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Implementing A Successful Internship Program

MHEDA members share the pros and cons of instituting an internship program
By Steve Guglielmo

internsFor college students, internships are an outstanding way to take the theoretical lessons they have learned in class and apply them to a real live business situation. Many times, internships and co-ops are these students’ first foray into the “real world.” However, it is not just students who can benefit from these programs. Internships are an excellent way for companies to groom potential full-time employees without having to make that commitment right away. They are also a place where employers can experiment with new positions to see if a full-time position is necessary.

Under the “careers” tab on MHEDA.org, there is an article entitled “Structuring Effective Internship Programs,” by Malini Natarajarathinam & Sudarsan Rangan of Texas A&M University. The article discusses the differences between the stereotypical internship, where the intern does paper work or brews coffee, and an effective internship that serves both the intern and the company.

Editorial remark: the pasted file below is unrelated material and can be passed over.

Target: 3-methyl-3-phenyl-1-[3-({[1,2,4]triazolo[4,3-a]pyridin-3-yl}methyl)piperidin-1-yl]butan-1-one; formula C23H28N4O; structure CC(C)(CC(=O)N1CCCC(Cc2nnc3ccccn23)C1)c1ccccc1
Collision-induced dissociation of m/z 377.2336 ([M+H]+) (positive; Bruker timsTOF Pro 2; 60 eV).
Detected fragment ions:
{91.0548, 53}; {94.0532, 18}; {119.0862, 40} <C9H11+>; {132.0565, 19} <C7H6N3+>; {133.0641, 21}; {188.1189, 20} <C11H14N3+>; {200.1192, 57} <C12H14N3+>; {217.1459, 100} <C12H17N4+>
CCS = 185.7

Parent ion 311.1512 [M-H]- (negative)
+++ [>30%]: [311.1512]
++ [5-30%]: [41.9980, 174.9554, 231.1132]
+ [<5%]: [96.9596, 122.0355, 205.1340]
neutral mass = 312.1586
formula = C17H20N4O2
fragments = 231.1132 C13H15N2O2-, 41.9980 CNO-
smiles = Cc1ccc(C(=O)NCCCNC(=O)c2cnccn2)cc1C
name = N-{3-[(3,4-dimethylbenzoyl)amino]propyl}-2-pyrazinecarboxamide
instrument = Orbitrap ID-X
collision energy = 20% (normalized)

“Providing a good internship experience is very important to employers. Internships do not just provide a student with experience for the summer, but a well-planned and structured internship is an extended job interview to hire good candidates: candidates with training. As with any job interview, the interviewing method has to be effective such that the various skills and talents of the candidates can be assessed. This is true in the case of an effective internship as well. The candidate should be provided the opportunity to exhibit various skills.”

Grooming Successful Employees
*Editor’s note: Bob Walker passed away on April 27, 2013. Before his passing, Bob was gracious enough to speak to The MHEDA Journal about Santana Equipment Trading Company’s Internship and Management Trainee Programs. In Bob’s two years as Director of Marketing and Public Relations for Santana, he restructured the company’s internship program to above-industry standards. He was extremely proud and passionate about the program and the interns that he worked with. Bob was a great man and a beloved colleague and mentor who will be missed by all who knew him. For a full obituary and to learn more about Bob’s legacy, please turn to page 72.

Ten years ago, Eric Davidson implemented an internship and management trainee program at Santana Equipment Trading Company (Gurnee, IL). The program focused on working with local college students and bringing them into the company to learn the ins and outs of sales, marketing, working with databases and many other areas of the company. One of the aims of the program was to groom successful employees who would come back to Santana full-time after graduation.